To obtain simulations of our model that agree with the kinetics of Arp2/3 complex, actin and capping protein in actin patches, the ternary complex of Arp2/3 complex-Wsp1p-actin must bind the sides of actin filaments much faster in actin patches than the pure proteins in vitro. In addition to the effect of excluded volume, geometric factors and missing proteins may increase the rate of the reaction.
Concentrating both the ternary complex and growing actin filaments on the cytoplasmic surface of the membrane invagination reduces the dimensionality, raises the effective concentrations, and increases reactions rates. The local concentrations of the ternary complex and of actin filaments may be higher than the average concentrations calculated from the number of molecules in a 300-nm sphere as in our calculations (Figure 1B). If Wsp1p is anchored to a membrane and can react with Arp2/3 complex up to 25 nm from the membrane, the local concentration of ternary complex is ~10 times higher on a cylindrical membrane tubule or ~20 times higher on a sphere than the value used in our model. Furthermore, the process of actin nucleation, growth, and turnover may create a gradient of polymerized actin where the filament concentration is highest at the site of polymerization near the membrane and is diluted as the network of capped filaments expands radially. We can show that the concentration of capped actin filaments varies with 1/R2 around a sphere and 1/R around a cylinder of radii R (Figure S4 and Supplemental Text). Thus the actin filament concentration near the plasma membrane is seven times higher on the surface of an internal tubule and 20 times higher on the surface of an internal sphere than the average concentration of ~0.9 mM in the whole patch. Disassembly of older filaments away from the membrane should enhance this concentration gradient. Polymerization may increase reaction rates by producing force to press filaments against the membrane (Noireaux et al., 2000 ).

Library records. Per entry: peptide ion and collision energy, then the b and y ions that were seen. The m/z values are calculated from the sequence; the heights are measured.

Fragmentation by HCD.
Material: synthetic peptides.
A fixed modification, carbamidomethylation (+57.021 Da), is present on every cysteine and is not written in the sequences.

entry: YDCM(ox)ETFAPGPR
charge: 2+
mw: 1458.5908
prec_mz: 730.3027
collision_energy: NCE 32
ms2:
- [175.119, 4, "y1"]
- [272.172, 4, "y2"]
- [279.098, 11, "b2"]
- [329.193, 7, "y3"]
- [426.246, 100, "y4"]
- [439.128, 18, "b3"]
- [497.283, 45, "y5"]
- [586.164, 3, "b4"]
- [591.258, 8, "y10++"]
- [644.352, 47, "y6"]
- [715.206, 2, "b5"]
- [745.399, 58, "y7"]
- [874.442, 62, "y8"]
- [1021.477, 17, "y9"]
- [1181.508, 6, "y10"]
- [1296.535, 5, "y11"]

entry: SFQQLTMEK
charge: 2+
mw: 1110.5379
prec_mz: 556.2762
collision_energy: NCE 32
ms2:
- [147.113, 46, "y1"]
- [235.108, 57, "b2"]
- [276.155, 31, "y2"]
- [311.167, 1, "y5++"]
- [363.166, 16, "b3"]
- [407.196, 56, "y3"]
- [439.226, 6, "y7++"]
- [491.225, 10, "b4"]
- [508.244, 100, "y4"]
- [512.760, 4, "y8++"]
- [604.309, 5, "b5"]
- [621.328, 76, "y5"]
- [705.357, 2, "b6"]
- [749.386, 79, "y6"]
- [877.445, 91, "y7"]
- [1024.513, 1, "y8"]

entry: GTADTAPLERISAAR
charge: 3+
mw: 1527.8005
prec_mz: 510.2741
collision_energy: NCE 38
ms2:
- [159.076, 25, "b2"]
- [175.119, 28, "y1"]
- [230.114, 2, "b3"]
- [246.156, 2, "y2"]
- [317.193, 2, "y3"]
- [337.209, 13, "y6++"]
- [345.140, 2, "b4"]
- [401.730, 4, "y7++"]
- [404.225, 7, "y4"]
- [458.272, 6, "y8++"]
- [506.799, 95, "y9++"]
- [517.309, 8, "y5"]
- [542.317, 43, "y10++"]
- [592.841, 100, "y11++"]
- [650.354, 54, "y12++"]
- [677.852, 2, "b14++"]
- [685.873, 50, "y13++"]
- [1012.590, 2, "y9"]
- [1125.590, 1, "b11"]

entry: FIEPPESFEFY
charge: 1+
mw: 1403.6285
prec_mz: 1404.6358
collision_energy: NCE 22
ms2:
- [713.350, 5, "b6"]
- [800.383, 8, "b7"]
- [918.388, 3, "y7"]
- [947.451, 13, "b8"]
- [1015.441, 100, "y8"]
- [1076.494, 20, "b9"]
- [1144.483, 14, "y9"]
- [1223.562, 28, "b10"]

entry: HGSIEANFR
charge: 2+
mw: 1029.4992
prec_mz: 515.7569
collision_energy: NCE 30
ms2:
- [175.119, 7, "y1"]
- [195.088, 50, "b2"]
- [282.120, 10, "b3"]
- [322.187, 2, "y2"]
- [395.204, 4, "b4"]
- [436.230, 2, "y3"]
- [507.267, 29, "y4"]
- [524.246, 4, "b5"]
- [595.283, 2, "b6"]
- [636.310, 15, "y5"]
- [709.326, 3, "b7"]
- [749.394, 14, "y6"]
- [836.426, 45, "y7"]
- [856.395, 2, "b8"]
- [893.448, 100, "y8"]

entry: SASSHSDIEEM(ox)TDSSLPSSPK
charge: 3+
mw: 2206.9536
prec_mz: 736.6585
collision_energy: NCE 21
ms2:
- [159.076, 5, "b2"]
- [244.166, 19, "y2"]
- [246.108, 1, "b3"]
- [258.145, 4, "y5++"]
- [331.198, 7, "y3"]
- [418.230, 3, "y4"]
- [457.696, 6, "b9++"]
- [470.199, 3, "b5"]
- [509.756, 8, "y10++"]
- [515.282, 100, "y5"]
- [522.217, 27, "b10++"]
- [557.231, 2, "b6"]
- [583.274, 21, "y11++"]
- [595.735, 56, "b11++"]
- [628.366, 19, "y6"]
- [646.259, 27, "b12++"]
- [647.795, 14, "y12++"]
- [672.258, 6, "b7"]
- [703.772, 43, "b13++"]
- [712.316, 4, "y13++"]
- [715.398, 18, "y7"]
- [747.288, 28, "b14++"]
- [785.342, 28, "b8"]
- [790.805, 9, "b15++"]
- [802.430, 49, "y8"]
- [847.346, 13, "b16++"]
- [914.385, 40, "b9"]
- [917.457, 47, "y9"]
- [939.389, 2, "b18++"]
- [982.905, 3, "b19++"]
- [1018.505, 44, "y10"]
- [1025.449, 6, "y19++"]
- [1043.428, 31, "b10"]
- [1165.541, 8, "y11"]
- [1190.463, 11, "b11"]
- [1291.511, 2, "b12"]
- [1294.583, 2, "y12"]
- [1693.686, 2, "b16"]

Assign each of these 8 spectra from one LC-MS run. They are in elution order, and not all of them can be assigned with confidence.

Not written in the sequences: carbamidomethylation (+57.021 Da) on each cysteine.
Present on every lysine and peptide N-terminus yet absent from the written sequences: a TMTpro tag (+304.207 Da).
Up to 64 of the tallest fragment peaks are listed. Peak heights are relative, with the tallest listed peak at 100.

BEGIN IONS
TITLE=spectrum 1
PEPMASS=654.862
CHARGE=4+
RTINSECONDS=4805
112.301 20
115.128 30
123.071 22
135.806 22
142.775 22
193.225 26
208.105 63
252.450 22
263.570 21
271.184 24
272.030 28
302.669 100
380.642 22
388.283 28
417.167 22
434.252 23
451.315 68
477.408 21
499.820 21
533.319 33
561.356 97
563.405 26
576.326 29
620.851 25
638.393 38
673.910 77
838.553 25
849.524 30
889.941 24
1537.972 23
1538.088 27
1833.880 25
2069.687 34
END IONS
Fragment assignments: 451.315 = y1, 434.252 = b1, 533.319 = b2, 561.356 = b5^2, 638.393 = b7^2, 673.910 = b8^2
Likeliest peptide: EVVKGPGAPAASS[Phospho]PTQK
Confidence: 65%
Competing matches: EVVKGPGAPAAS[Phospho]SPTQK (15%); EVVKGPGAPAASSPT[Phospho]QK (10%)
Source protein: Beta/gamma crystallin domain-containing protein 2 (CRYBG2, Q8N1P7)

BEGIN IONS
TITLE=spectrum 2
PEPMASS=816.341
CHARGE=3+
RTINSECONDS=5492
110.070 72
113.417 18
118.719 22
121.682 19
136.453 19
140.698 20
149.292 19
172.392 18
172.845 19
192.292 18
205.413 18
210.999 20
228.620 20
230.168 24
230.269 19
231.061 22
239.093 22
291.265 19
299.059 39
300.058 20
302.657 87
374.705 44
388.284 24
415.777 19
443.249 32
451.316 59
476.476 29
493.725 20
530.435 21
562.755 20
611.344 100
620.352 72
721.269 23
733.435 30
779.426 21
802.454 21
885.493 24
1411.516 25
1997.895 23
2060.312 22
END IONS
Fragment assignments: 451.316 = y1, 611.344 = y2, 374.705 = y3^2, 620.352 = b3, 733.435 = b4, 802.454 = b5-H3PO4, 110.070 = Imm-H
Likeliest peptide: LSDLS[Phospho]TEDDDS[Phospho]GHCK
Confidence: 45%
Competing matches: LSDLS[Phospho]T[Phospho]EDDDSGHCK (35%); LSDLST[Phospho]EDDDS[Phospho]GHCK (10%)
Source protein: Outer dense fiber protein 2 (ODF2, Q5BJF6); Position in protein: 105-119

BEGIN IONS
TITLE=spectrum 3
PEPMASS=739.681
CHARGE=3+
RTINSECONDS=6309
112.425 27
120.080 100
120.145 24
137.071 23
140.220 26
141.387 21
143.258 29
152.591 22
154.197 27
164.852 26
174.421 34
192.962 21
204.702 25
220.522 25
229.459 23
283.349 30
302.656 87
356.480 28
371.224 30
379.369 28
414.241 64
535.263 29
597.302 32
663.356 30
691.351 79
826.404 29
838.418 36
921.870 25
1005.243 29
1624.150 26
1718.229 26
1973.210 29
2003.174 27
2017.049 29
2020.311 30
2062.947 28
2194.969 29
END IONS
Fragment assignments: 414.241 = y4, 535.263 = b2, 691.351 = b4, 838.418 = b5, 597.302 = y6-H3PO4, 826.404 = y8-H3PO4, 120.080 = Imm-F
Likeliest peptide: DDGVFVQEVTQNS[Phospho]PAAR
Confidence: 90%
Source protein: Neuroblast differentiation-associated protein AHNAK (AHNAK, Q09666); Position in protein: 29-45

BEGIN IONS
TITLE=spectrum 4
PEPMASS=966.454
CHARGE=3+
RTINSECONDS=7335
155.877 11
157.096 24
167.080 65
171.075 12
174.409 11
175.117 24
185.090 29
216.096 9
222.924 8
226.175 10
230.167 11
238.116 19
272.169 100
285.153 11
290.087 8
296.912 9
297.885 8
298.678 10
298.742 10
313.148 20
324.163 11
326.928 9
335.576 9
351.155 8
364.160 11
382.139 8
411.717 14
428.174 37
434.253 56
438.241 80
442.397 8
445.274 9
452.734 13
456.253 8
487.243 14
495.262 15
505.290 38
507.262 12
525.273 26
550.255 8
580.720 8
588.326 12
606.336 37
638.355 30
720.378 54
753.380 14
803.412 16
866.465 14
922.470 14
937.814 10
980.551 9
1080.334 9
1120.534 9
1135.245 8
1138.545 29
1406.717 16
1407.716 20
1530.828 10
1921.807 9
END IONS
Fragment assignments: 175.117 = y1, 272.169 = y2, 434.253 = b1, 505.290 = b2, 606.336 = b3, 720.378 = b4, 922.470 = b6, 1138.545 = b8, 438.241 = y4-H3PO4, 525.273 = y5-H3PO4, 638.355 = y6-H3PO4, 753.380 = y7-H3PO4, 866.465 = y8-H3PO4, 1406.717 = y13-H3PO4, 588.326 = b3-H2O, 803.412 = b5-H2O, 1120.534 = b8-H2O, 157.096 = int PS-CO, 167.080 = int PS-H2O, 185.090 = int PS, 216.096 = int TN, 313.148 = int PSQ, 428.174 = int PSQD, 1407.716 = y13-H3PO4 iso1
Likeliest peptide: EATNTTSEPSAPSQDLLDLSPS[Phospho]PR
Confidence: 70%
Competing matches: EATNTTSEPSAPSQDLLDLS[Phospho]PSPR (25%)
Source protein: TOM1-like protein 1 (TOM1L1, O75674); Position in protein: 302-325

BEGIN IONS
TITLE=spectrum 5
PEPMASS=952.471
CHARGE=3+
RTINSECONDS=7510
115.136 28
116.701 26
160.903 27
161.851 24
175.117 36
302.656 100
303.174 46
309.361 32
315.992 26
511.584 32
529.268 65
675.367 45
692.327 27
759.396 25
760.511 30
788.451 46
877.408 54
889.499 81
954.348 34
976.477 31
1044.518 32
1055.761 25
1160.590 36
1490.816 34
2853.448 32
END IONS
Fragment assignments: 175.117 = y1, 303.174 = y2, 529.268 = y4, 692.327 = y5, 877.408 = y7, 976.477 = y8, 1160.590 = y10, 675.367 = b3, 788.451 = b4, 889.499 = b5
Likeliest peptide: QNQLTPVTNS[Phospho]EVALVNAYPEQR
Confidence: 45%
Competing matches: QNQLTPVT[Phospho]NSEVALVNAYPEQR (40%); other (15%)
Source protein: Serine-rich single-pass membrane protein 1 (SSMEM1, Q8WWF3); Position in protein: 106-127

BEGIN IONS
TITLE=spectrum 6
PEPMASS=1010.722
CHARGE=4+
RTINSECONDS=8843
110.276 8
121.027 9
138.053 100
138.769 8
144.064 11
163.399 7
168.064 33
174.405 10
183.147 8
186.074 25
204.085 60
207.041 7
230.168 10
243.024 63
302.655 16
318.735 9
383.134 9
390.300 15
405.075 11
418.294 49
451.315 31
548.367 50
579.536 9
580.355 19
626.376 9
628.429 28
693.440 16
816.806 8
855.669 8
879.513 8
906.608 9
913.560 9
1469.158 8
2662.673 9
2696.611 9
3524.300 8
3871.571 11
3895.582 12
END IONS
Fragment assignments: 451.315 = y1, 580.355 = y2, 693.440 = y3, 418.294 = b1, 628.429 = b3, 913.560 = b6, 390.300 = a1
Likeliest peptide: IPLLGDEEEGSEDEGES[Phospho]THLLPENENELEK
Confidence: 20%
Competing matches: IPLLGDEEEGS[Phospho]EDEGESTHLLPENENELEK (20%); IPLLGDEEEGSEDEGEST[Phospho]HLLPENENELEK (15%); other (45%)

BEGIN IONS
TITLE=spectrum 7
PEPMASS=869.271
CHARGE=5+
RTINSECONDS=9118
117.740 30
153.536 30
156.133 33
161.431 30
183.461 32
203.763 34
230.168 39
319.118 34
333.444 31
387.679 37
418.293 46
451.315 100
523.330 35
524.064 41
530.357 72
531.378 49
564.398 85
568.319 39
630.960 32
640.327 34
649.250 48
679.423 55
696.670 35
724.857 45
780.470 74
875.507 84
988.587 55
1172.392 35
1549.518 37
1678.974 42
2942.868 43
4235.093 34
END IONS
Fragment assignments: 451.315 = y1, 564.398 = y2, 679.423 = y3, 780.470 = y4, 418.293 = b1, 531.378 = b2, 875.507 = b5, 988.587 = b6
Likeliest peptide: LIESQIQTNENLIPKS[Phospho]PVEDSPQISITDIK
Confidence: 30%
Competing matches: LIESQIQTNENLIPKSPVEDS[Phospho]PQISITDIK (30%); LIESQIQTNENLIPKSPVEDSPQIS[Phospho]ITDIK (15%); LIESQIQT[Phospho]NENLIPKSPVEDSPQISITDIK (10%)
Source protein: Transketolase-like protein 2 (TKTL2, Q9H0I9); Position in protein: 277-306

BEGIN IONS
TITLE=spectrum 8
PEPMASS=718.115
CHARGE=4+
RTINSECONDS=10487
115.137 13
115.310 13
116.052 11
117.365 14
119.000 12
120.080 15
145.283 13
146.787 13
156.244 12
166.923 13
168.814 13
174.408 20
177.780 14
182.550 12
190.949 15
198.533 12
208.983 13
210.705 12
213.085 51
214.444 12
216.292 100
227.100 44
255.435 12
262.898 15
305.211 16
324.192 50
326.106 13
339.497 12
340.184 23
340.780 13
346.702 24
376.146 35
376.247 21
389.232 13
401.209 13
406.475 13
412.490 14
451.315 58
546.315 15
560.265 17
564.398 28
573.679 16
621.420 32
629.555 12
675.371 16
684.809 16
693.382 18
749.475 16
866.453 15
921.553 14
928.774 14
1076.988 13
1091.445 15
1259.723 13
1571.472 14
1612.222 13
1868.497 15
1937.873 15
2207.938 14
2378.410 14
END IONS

Taking the local concentrations into account, the rate of ternary complex binding to actin filaments (rate + kARPGWBindingF+[ArpTernaryComplex][F-actin]) will be at least 70–600 times higher than in our bulk model even without considering the effects of excluded volume and reduced dimensionality on the rate constants. The observations and modeling of Achard et al. (2010) also argue for rapid branching in a reconstituted system.
Although not considered here, the F-BAR proteins Bzz1p and Cdc15p are required for normal actin assembly in patches and Bzz1p stimulates the nucleation promoting activity of Wsp1p (R. Arasada and T. D. Pollard, unpublished data). We expect that both of these proteins contribute to the much higher rate of branching in cells than in simplified systems with only Arp2/3 complex and Wsp1p.
Our quantitative data and computer simulations also revealed that subunit dissociation from pointed ends at the rate 0.25 s−1 observed in biochemical experiments (Fujiwara et al., 2007 ) cannot account for the turnover of actin filaments in actin patches. The rate constant for dissociation of ADP-actin from pointed ends would have to be ~300–1000 times faster than measured in vitro. Cofilins were postulated to promote dissociation from both ends of filaments 22-fold (Carlier et al., 1997 ); however, even this effect would not be sufficient to account for rapid disassembly of actin patches. Furthermore, cofilin actually inhibits dissociation at barbed ends and has no effect at pointed ends (Andrianantoandro and Pollard, 2006 ).